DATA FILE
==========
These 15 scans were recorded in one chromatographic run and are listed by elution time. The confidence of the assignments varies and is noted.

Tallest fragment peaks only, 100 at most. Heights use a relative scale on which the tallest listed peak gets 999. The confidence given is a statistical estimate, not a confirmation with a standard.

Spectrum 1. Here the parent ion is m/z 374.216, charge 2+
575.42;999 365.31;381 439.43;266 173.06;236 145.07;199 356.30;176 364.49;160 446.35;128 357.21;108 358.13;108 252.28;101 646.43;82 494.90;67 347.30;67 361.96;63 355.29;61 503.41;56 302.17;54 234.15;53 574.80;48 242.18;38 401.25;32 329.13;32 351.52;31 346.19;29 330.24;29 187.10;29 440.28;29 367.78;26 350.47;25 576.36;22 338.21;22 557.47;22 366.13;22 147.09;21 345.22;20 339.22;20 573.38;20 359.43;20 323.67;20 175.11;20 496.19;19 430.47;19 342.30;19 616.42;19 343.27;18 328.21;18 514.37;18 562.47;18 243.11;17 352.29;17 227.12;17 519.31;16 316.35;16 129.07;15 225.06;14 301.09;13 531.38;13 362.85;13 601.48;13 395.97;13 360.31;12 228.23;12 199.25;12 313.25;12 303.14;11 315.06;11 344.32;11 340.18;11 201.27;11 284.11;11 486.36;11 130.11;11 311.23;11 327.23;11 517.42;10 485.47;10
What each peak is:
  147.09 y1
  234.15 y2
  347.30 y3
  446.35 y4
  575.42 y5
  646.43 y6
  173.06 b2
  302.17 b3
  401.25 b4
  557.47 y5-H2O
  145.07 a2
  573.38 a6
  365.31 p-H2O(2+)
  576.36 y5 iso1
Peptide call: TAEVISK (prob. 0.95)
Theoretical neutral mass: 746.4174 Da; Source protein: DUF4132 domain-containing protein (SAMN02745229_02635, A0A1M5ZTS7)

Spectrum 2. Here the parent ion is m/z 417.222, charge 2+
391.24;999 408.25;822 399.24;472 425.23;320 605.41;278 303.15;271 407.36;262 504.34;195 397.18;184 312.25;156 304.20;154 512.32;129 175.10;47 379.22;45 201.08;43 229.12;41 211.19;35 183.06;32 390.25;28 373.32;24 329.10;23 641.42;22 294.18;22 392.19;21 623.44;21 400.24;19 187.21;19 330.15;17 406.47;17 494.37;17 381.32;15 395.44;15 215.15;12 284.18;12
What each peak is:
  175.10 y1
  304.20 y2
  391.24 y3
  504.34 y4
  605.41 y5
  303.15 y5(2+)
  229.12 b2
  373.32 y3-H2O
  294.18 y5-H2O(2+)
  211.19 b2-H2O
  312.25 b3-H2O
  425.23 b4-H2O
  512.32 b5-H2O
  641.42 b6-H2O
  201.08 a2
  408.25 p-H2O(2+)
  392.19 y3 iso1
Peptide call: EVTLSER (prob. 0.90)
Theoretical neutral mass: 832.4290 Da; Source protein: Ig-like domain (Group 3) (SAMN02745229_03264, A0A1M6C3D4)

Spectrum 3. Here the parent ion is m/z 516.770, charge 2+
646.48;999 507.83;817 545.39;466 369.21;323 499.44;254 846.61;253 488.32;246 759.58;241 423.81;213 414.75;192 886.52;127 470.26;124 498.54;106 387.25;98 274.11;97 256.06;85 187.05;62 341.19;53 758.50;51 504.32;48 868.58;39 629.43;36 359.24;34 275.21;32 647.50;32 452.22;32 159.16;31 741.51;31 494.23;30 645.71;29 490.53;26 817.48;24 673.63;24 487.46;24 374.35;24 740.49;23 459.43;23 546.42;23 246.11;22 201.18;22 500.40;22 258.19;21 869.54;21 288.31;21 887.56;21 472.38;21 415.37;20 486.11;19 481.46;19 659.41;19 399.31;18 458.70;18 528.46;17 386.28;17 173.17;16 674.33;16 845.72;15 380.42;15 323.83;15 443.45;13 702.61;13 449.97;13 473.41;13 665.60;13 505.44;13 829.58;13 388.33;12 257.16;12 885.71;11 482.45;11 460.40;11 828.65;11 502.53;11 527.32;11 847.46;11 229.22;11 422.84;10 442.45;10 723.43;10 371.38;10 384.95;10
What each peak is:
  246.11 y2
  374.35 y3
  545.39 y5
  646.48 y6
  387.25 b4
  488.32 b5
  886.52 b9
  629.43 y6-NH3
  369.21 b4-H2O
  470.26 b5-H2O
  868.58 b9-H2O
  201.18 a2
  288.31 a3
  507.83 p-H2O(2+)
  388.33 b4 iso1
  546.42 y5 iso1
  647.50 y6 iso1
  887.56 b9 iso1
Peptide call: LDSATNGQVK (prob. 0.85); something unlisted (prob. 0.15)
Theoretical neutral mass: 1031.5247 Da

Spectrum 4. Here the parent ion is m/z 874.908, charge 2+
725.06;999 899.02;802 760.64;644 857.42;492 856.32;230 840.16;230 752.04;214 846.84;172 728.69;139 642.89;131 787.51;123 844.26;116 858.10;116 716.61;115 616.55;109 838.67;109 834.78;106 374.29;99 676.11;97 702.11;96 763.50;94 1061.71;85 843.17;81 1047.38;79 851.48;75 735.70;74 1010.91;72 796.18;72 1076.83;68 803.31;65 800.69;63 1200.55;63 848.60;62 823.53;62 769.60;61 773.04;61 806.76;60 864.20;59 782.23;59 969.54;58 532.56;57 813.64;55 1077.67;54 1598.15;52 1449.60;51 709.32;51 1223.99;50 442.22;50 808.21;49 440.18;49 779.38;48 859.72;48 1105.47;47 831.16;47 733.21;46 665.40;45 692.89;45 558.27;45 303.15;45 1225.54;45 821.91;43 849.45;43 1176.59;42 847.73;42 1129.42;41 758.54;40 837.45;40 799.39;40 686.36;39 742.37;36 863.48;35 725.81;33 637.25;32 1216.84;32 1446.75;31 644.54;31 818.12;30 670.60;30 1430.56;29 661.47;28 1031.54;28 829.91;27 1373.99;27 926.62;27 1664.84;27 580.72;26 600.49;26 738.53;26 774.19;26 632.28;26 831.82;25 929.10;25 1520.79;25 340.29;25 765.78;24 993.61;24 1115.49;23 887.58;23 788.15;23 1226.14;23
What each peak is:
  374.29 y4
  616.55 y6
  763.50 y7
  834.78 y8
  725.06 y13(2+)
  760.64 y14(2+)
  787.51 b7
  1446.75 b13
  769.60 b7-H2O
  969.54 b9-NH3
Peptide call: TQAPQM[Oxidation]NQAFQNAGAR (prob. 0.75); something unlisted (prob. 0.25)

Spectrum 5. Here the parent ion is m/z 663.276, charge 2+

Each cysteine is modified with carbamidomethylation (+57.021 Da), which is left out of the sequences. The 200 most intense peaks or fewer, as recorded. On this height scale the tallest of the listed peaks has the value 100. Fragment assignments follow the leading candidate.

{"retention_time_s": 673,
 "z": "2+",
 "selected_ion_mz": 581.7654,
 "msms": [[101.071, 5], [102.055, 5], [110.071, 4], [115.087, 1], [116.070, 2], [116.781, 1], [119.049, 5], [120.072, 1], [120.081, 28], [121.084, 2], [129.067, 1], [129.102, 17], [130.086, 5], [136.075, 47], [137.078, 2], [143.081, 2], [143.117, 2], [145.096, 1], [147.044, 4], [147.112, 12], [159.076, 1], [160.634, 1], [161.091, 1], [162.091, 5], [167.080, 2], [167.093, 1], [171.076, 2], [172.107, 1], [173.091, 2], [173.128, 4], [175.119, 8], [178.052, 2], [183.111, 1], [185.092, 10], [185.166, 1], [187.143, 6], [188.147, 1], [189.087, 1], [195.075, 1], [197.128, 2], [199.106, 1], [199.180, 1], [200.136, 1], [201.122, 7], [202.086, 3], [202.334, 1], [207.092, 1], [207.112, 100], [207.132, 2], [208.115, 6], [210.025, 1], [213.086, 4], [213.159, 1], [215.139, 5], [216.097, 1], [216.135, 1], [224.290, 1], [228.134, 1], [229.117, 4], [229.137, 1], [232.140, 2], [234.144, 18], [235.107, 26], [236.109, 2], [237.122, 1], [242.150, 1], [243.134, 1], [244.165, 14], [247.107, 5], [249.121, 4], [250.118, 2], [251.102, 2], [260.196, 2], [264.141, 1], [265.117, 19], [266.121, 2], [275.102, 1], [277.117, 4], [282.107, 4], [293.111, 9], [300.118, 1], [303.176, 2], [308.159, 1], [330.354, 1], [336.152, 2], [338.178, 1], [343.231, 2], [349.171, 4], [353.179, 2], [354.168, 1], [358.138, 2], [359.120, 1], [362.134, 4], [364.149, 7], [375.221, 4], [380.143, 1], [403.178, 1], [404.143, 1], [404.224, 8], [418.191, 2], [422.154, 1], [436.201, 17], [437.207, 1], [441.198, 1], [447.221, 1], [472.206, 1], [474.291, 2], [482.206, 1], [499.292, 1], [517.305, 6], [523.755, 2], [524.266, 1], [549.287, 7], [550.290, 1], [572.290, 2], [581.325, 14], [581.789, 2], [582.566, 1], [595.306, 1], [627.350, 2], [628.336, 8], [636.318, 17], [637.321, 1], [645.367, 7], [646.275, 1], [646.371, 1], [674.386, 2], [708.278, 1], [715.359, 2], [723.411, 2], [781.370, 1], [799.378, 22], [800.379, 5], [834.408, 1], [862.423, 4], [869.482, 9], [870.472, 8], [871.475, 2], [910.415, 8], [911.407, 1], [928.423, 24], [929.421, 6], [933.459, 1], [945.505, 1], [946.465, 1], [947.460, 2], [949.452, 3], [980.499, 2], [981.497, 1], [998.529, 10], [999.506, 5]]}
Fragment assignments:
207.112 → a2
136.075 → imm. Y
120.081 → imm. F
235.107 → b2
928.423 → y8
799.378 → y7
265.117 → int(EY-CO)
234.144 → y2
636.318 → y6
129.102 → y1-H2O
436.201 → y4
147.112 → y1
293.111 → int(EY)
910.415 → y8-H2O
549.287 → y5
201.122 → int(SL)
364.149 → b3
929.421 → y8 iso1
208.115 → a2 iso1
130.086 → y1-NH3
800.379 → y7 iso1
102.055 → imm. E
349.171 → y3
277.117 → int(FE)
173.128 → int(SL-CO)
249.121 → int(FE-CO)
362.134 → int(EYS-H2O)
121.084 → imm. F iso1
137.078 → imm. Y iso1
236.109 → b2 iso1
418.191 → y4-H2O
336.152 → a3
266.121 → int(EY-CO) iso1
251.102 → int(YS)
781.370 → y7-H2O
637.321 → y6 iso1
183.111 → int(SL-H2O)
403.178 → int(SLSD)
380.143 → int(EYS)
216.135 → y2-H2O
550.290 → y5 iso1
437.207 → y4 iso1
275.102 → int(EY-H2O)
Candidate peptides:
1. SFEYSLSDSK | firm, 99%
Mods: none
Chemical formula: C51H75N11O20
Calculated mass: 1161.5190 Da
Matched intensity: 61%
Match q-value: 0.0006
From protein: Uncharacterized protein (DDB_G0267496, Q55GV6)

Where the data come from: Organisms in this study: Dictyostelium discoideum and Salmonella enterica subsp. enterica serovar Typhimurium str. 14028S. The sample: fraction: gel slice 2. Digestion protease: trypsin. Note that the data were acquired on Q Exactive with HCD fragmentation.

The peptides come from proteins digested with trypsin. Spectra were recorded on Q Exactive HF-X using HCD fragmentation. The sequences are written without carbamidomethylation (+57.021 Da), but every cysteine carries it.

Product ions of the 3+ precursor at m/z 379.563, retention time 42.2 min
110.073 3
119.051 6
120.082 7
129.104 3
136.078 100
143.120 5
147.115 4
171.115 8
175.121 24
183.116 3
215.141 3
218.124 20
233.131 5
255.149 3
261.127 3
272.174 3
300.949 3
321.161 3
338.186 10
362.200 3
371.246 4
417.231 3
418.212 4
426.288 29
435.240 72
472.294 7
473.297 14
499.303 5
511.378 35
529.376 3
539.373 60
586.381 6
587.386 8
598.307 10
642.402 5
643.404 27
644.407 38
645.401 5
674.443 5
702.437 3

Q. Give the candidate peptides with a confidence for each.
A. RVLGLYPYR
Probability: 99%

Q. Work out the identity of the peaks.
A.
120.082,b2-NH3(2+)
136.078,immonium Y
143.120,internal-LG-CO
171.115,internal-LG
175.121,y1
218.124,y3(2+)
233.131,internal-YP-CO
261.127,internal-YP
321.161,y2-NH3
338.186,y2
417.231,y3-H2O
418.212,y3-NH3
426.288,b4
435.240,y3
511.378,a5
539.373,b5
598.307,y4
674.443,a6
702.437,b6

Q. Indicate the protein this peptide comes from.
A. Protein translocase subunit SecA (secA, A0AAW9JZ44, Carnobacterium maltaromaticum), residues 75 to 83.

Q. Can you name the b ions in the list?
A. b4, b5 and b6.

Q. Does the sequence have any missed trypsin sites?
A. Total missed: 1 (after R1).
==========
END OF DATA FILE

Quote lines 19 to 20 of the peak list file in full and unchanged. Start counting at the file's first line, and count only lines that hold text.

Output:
  576.36 y5 iso1
Peptide call: TAEVISK (prob. 0.95)